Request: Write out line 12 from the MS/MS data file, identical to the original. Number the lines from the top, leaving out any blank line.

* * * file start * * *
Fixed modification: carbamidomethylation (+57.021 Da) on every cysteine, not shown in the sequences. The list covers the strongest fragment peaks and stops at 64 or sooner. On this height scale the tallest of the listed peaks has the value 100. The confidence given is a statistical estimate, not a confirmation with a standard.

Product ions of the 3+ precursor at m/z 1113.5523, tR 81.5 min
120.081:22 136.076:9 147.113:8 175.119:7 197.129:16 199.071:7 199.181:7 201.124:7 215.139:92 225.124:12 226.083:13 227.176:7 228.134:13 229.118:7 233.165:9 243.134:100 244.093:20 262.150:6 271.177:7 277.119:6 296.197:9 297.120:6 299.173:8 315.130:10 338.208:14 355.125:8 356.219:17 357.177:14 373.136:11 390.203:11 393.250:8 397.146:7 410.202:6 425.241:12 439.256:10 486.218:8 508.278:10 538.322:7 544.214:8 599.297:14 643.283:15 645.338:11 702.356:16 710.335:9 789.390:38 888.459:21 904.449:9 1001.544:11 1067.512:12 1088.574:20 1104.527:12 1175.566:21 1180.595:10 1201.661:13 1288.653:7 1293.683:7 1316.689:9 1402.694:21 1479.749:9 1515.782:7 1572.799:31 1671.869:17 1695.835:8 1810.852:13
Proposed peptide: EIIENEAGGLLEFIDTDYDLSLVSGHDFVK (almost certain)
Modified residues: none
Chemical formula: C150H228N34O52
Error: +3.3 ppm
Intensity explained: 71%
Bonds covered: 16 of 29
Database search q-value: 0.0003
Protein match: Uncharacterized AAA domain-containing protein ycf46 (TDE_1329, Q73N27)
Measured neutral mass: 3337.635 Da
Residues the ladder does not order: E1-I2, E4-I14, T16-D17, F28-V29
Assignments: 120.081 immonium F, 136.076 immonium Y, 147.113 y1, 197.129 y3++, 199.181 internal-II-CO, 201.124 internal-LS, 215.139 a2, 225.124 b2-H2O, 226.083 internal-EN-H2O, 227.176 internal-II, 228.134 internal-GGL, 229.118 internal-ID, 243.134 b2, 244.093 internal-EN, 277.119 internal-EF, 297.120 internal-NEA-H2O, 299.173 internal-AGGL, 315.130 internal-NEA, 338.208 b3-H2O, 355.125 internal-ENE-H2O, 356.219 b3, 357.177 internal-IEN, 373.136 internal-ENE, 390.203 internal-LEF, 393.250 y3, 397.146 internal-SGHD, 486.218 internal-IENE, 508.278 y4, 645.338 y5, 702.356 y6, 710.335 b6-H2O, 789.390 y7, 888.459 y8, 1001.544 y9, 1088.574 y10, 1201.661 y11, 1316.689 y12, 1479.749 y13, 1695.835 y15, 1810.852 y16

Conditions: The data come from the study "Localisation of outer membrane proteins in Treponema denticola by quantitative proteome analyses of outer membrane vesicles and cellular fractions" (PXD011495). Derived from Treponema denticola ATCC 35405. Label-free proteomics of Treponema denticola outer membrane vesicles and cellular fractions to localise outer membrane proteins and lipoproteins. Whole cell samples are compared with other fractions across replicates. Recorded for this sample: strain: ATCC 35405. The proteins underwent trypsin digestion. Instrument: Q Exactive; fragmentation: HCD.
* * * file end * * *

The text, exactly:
Measured neutral mass: 3337.635 Da